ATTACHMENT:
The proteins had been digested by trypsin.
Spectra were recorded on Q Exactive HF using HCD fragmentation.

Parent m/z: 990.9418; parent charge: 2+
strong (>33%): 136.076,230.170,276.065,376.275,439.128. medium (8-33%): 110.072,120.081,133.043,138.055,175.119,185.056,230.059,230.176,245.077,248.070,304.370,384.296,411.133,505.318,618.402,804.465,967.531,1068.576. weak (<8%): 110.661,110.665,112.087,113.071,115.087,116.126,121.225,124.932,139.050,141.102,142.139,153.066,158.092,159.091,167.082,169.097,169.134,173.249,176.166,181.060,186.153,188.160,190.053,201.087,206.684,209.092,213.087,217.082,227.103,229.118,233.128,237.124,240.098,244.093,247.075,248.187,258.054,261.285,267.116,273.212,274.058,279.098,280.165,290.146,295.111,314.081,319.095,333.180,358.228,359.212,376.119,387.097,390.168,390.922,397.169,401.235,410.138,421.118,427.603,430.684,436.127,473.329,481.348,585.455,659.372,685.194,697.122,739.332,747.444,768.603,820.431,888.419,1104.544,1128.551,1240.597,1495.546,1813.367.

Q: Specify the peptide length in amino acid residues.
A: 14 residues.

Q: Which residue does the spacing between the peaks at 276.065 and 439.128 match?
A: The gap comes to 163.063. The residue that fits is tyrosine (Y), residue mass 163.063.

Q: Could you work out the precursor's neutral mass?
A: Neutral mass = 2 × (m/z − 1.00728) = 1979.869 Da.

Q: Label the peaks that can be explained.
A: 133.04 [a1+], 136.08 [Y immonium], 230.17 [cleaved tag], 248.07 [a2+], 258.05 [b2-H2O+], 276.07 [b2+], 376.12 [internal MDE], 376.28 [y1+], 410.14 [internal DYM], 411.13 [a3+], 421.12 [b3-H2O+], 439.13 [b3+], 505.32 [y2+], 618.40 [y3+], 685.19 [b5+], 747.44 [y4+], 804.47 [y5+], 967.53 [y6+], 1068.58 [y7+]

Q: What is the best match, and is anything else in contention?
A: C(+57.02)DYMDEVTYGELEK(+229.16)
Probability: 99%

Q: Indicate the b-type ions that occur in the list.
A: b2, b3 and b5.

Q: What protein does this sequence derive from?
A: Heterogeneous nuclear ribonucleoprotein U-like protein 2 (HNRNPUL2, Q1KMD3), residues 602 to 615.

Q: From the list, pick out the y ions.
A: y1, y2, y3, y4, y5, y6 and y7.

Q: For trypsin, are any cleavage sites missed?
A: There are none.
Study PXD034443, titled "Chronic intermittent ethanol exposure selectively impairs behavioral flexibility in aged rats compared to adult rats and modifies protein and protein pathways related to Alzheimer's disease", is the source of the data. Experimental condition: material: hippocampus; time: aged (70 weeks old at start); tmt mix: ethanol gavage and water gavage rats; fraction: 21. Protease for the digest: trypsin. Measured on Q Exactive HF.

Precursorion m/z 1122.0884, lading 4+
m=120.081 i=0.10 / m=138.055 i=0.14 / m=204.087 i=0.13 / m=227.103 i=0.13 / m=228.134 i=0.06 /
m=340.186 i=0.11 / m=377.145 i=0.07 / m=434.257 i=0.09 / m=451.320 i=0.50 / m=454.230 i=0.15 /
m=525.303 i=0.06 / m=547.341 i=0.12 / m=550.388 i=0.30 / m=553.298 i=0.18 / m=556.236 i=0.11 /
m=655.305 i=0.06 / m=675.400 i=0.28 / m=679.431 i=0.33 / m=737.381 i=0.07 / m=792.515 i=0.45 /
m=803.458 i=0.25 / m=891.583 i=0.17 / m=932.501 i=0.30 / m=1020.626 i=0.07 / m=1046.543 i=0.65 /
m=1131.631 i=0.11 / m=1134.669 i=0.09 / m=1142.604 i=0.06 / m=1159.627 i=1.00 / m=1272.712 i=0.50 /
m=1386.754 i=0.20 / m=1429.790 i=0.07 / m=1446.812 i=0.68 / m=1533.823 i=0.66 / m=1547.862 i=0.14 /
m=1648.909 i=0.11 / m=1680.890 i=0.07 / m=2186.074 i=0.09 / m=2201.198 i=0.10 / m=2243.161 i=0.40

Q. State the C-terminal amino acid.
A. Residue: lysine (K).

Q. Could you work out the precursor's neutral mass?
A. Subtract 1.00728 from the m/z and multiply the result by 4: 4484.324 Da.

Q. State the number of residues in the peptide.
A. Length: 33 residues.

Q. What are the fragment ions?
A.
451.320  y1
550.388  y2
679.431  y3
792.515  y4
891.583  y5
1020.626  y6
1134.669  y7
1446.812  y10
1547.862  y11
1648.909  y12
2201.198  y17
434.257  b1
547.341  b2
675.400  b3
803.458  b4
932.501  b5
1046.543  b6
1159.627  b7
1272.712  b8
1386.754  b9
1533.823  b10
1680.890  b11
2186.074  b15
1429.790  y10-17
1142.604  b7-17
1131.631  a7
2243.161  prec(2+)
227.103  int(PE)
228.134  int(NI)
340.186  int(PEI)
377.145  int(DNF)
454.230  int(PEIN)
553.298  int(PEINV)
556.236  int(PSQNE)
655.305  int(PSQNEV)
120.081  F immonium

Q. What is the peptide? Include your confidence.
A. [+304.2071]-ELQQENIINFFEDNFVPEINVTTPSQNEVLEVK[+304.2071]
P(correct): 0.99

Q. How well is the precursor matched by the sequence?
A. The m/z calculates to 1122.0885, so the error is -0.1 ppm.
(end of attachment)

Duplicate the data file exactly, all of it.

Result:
The proteins had been digested by trypsin.
Spectra were recorded on Q Exactive HF using HCD fragmentation.

Parent m/z: 990.9418; parent charge: 2+
strong (>33%): 136.076,230.170,276.065,376.275,439.128. medium (8-33%): 110.072,120.081,133.043,138.055,175.119,185.056,230.059,230.176,245.077,248.070,304.370,384.296,411.133,505.318,618.402,804.465,967.531,1068.576. weak (<8%): 110.661,110.665,112.087,113.071,115.087,116.126,121.225,124.932,139.050,141.102,142.139,153.066,158.092,159.091,167.082,169.097,169.134,173.249,176.166,181.060,186.153,188.160,190.053,201.087,206.684,209.092,213.087,217.082,227.103,229.118,233.128,237.124,240.098,244.093,247.075,248.187,258.054,261.285,267.116,273.212,274.058,279.098,280.165,290.146,295.111,314.081,319.095,333.180,358.228,359.212,376.119,387.097,390.168,390.922,397.169,401.235,410.138,421.118,427.603,430.684,436.127,473.329,481.348,585.455,659.372,685.194,697.122,739.332,747.444,768.603,820.431,888.419,1104.544,1128.551,1240.597,1495.546,1813.367.

Q: Specify the peptide length in amino acid residues.
A: 14 residues.

Q: Which residue does the spacing between the peaks at 276.065 and 439.128 match?
A: The gap comes to 163.063. The residue that fits is tyrosine (Y), residue mass 163.063.

Q: Could you work out the precursor's neutral mass?
A: Neutral mass = 2 × (m/z − 1.00728) = 1979.869 Da.

Q: Label the peaks that can be explained.
A: 133.04 [a1+], 136.08 [Y immonium], 230.17 [cleaved tag], 248.07 [a2+], 258.05 [b2-H2O+], 276.07 [b2+], 376.12 [internal MDE], 376.28 [y1+], 410.14 [internal DYM], 411.13 [a3+], 421.12 [b3-H2O+], 439.13 [b3+], 505.32 [y2+], 618.40 [y3+], 685.19 [b5+], 747.44 [y4+], 804.47 [y5+], 967.53 [y6+], 1068.58 [y7+]

Q: What is the best match, and is anything else in contention?
A: C(+57.02)DYMDEVTYGELEK(+229.16)
Probability: 99%

Q: Indicate the b-type ions that occur in the list.
A: b2, b3 and b5.

Q: What protein does this sequence derive from?
A: Heterogeneous nuclear ribonucleoprotein U-like protein 2 (HNRNPUL2, Q1KMD3), residues 602 to 615.

Q: From the list, pick out the y ions.
A: y1, y2, y3, y4, y5, y6 and y7.

Q: For trypsin, are any cleavage sites missed?
A: There are none.
Study PXD034443, titled "Chronic intermittent ethanol exposure selectively impairs behavioral flexibility in aged rats compared to adult rats and modifies protein and protein pathways related to Alzheimer's disease", is the source of the data. Experimental condition: material: hippocampus; time: aged (70 weeks old at start); tmt mix: ethanol gavage and water gavage rats; fraction: 21. Protease for the digest: trypsin. Measured on Q Exactive HF.

Precursorion m/z 1122.0884, lading 4+
m=120.081 i=0.10 / m=138.055 i=0.14 / m=204.087 i=0.13 / m=227.103 i=0.13 / m=228.134 i=0.06 /
m=340.186 i=0.11 / m=377.145 i=0.07 / m=434.257 i=0.09 / m=451.320 i=0.50 / m=454.230 i=0.15 /
m=525.303 i=0.06 / m=547.341 i=0.12 / m=550.388 i=0.30 / m=553.298 i=0.18 / m=556.236 i=0.11 /
m=655.305 i=0.06 / m=675.400 i=0.28 / m=679.431 i=0.33 / m=737.381 i=0.07 / m=792.515 i=0.45 /
m=803.458 i=0.25 / m=891.583 i=0.17 / m=932.501 i=0.30 / m=1020.626 i=0.07 / m=1046.543 i=0.65 /
m=1131.631 i=0.11 / m=1134.669 i=0.09 / m=1142.604 i=0.06 / m=1159.627 i=1.00 / m=1272.712 i=0.50 /
m=1386.754 i=0.20 / m=1429.790 i=0.07 / m=1446.812 i=0.68 / m=1533.823 i=0.66 / m=1547.862 i=0.14 /
m=1648.909 i=0.11 / m=1680.890 i=0.07 / m=2186.074 i=0.09 / m=2201.198 i=0.10 / m=2243.161 i=0.40

Q. State the C-terminal amino acid.
A. Residue: lysine (K).

Q. Could you work out the precursor's neutral mass?
A. Subtract 1.00728 from the m/z and multiply the result by 4: 4484.324 Da.

Q. State the number of residues in the peptide.
A. Length: 33 residues.

Q. What are the fragment ions?
A.
451.320  y1
550.388  y2
679.431  y3
792.515  y4
891.583  y5
1020.626  y6
1134.669  y7
1446.812  y10
1547.862  y11
1648.909  y12
2201.198  y17
434.257  b1
547.341  b2
675.400  b3
803.458  b4
932.501  b5
1046.543  b6
1159.627  b7
1272.712  b8
1386.754  b9
1533.823  b10
1680.890  b11
2186.074  b15
1429.790  y10-17
1142.604  b7-17
1131.631  a7
2243.161  prec(2+)
227.103  int(PE)
228.134  int(NI)
340.186  int(PEI)
377.145  int(DNF)
454.230  int(PEIN)
553.298  int(PEINV)
556.236  int(PSQNE)
655.305  int(PSQNEV)
120.081  F immonium

Q. What is the peptide? Include your confidence.
A. [+304.2071]-ELQQENIINFFEDNFVPEINVTTPSQNEVLEVK[+304.2071]
P(correct): 0.99

Q. How well is the precursor matched by the sequence?
A. The m/z calculates to 1122.0885, so the error is -0.1 ppm.